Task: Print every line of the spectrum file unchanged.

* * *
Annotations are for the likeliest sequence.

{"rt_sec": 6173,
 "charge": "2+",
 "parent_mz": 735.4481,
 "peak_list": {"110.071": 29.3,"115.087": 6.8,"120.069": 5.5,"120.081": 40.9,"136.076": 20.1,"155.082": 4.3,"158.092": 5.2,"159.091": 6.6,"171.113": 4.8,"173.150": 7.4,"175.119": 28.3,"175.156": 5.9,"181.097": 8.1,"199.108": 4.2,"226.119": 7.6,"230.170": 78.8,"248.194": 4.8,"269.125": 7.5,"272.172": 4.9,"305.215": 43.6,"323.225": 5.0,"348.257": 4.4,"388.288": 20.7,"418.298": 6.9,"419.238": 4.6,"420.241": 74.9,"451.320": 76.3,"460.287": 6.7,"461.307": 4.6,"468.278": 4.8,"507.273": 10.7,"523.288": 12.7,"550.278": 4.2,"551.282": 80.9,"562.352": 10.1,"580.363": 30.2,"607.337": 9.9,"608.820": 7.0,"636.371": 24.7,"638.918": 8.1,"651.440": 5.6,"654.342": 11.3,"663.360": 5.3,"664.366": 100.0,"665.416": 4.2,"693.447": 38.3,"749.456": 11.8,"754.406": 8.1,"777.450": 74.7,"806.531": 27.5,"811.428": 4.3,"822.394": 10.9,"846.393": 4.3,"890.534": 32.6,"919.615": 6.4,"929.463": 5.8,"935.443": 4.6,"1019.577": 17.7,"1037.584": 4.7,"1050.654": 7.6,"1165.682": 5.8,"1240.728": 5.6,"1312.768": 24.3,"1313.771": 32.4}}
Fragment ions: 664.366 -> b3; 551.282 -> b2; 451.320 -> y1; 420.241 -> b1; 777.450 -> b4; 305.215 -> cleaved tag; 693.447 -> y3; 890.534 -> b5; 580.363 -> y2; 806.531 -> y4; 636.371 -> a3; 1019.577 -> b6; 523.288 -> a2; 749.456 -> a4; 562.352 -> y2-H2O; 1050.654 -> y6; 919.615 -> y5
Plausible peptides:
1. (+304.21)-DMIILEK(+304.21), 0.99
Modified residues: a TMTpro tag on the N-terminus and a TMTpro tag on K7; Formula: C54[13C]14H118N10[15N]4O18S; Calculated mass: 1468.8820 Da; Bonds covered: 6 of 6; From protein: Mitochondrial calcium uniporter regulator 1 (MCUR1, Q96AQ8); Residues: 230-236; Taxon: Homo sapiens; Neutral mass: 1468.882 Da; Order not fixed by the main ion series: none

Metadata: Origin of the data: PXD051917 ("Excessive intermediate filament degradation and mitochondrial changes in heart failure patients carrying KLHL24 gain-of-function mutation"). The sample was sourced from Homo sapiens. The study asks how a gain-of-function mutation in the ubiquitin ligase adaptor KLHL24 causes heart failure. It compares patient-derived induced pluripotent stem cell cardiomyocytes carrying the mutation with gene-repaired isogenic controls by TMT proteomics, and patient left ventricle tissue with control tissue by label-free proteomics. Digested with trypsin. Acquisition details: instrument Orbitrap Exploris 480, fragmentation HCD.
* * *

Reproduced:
Annotations are for the likeliest sequence.

{"rt_sec": 6173,
 "charge": "2+",
 "parent_mz": 735.4481,
 "peak_list": {"110.071": 29.3,"115.087": 6.8,"120.069": 5.5,"120.081": 40.9,"136.076": 20.1,"155.082": 4.3,"158.092": 5.2,"159.091": 6.6,"171.113": 4.8,"173.150": 7.4,"175.119": 28.3,"175.156": 5.9,"181.097": 8.1,"199.108": 4.2,"226.119": 7.6,"230.170": 78.8,"248.194": 4.8,"269.125": 7.5,"272.172": 4.9,"305.215": 43.6,"323.225": 5.0,"348.257": 4.4,"388.288": 20.7,"418.298": 6.9,"419.238": 4.6,"420.241": 74.9,"451.320": 76.3,"460.287": 6.7,"461.307": 4.6,"468.278": 4.8,"507.273": 10.7,"523.288": 12.7,"550.278": 4.2,"551.282": 80.9,"562.352": 10.1,"580.363": 30.2,"607.337": 9.9,"608.820": 7.0,"636.371": 24.7,"638.918": 8.1,"651.440": 5.6,"654.342": 11.3,"663.360": 5.3,"664.366": 100.0,"665.416": 4.2,"693.447": 38.3,"749.456": 11.8,"754.406": 8.1,"777.450": 74.7,"806.531": 27.5,"811.428": 4.3,"822.394": 10.9,"846.393": 4.3,"890.534": 32.6,"919.615": 6.4,"929.463": 5.8,"935.443": 4.6,"1019.577": 17.7,"1037.584": 4.7,"1050.654": 7.6,"1165.682": 5.8,"1240.728": 5.6,"1312.768": 24.3,"1313.771": 32.4}}
Fragment ions: 664.366 -> b3; 551.282 -> b2; 451.320 -> y1; 420.241 -> b1; 777.450 -> b4; 305.215 -> cleaved tag; 693.447 -> y3; 890.534 -> b5; 580.363 -> y2; 806.531 -> y4; 636.371 -> a3; 1019.577 -> b6; 523.288 -> a2; 749.456 -> a4; 562.352 -> y2-H2O; 1050.654 -> y6; 919.615 -> y5
Plausible peptides:
1. (+304.21)-DMIILEK(+304.21), 0.99
Modified residues: a TMTpro tag on the N-terminus and a TMTpro tag on K7; Formula: C54[13C]14H118N10[15N]4O18S; Calculated mass: 1468.8820 Da; Bonds covered: 6 of 6; From protein: Mitochondrial calcium uniporter regulator 1 (MCUR1, Q96AQ8); Residues: 230-236; Taxon: Homo sapiens; Neutral mass: 1468.882 Da; Order not fixed by the main ion series: none

Metadata: Origin of the data: PXD051917 ("Excessive intermediate filament degradation and mitochondrial changes in heart failure patients carrying KLHL24 gain-of-function mutation"). The sample was sourced from Homo sapiens. The study asks how a gain-of-function mutation in the ubiquitin ligase adaptor KLHL24 causes heart failure. It compares patient-derived induced pluripotent stem cell cardiomyocytes carrying the mutation with gene-repaired isogenic controls by TMT proteomics, and patient left ventricle tissue with control tissue by label-free proteomics. Digested with trypsin. Acquisition details: instrument Orbitrap Exploris 480, fragmentation HCD.